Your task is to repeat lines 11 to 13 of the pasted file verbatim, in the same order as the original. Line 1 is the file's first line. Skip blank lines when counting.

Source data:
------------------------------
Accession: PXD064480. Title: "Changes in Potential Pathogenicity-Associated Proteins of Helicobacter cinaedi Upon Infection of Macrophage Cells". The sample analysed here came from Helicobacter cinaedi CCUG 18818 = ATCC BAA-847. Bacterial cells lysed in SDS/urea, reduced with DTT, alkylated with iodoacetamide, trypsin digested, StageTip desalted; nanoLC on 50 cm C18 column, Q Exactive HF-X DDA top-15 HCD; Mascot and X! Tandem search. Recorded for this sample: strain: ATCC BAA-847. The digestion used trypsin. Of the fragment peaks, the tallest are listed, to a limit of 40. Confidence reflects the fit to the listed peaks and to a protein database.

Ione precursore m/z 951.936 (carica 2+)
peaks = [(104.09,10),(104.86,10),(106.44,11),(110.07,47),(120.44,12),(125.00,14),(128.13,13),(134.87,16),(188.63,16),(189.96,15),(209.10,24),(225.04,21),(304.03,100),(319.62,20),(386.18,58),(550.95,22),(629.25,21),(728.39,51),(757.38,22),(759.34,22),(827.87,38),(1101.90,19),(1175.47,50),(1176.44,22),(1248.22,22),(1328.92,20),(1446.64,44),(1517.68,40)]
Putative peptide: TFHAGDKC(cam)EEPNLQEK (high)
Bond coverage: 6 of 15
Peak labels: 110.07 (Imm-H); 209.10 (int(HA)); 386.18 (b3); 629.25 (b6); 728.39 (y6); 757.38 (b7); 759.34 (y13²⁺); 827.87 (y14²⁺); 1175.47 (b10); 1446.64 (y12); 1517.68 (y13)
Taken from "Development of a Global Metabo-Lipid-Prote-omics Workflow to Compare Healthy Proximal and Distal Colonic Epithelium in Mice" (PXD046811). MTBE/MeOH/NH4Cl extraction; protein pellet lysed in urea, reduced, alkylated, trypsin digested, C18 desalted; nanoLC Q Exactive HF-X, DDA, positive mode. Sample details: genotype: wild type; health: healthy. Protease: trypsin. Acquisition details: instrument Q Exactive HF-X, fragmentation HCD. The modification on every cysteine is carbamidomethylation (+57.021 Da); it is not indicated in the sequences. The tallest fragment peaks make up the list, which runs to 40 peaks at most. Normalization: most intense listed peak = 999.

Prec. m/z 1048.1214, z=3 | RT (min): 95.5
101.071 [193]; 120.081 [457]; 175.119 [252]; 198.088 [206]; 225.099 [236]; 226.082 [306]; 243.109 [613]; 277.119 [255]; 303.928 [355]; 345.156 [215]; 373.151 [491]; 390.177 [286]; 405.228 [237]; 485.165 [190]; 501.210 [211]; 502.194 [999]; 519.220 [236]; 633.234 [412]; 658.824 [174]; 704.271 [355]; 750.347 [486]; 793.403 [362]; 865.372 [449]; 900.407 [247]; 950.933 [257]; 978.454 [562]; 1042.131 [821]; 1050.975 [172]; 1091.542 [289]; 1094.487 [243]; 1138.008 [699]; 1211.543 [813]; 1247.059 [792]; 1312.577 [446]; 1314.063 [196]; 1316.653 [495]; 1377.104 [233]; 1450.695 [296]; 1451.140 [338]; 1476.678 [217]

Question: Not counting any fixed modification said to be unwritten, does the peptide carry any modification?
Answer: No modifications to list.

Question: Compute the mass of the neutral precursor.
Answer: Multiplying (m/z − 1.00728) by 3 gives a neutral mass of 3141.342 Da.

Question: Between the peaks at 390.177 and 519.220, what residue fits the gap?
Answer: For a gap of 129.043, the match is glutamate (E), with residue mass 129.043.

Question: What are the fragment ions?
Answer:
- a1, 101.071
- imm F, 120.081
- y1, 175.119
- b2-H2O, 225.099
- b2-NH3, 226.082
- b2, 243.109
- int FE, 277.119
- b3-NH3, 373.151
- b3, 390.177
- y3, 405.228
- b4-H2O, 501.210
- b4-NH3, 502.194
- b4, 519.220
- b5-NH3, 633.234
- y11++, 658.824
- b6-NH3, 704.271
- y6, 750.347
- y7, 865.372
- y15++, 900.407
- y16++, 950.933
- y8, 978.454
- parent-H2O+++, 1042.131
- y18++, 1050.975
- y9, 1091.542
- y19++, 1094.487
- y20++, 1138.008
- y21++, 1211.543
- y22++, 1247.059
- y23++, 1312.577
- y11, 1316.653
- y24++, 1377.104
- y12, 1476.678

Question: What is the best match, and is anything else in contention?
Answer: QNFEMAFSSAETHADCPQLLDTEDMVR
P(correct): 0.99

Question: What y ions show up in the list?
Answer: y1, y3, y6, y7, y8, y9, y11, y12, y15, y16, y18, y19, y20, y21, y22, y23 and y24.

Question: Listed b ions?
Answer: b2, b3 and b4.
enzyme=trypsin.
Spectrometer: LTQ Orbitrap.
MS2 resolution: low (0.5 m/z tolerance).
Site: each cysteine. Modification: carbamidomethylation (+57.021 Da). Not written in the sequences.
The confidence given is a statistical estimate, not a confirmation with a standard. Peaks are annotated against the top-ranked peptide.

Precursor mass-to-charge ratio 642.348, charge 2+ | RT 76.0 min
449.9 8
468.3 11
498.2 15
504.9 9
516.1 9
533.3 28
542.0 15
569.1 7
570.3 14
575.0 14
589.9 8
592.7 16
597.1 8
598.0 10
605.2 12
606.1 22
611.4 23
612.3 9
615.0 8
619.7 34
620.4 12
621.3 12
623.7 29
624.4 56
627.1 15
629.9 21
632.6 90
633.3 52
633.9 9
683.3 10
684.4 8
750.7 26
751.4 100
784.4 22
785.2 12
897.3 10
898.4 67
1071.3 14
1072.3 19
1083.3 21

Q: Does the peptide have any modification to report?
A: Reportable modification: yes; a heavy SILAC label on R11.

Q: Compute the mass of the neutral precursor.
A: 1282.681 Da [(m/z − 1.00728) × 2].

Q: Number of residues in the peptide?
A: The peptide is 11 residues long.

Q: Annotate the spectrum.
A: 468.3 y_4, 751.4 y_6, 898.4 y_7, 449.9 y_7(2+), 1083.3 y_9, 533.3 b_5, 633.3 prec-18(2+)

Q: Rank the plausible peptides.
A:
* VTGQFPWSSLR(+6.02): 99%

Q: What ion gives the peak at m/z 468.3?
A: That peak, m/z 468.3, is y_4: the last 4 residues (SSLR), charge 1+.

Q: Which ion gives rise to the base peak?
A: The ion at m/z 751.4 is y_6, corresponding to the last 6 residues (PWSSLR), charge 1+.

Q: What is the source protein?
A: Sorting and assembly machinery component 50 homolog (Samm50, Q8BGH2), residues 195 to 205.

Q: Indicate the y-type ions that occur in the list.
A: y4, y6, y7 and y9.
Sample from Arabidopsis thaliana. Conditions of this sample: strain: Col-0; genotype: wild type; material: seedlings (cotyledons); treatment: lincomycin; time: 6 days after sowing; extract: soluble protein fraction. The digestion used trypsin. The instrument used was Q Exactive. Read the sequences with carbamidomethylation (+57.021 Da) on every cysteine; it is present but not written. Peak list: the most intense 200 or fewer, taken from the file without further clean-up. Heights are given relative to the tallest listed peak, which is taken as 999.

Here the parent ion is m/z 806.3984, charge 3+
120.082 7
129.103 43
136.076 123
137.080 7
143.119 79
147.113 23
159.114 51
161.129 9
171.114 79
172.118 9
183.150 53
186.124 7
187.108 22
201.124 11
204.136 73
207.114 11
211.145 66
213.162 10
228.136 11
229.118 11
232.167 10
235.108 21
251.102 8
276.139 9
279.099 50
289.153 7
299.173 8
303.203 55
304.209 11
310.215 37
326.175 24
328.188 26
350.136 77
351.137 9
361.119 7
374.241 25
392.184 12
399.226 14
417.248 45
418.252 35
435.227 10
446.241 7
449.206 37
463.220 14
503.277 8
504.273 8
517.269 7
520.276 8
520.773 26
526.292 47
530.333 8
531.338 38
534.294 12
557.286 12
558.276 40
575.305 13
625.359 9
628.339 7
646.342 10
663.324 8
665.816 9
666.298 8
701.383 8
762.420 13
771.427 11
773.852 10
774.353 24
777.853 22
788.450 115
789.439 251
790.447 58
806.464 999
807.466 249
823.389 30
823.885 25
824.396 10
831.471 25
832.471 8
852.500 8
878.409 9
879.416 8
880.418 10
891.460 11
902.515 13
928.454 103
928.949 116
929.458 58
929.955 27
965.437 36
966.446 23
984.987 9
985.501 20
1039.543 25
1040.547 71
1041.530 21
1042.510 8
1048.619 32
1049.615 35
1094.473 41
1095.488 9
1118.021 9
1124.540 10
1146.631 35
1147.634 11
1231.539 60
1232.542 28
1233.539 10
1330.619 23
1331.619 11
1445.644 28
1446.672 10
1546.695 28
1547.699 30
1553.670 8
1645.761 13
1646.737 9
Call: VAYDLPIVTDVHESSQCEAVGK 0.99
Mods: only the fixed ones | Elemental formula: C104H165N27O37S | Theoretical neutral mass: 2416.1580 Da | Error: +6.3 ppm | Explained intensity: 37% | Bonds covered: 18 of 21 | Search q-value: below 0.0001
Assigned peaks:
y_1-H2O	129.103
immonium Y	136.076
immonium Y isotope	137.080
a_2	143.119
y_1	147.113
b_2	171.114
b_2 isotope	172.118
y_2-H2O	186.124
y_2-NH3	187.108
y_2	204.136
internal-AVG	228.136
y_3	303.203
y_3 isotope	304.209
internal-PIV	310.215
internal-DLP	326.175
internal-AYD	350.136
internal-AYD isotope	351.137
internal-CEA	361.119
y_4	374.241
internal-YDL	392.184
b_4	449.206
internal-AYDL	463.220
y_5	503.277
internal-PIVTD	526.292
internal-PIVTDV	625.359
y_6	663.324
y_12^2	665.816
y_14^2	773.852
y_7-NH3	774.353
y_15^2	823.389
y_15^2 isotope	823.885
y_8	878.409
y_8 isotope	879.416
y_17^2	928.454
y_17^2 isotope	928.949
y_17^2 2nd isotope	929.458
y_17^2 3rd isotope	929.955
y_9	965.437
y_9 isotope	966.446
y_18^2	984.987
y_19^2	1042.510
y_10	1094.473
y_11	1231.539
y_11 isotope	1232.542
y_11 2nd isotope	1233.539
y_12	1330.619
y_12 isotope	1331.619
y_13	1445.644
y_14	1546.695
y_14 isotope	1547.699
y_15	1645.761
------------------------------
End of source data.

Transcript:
Answer: No modifications to list.

Question: Compute the mass of the neutral precursor.
Answer: Multiplying (m/z − 1.00728) by 3 gives a neutral mass of 3141.342 Da.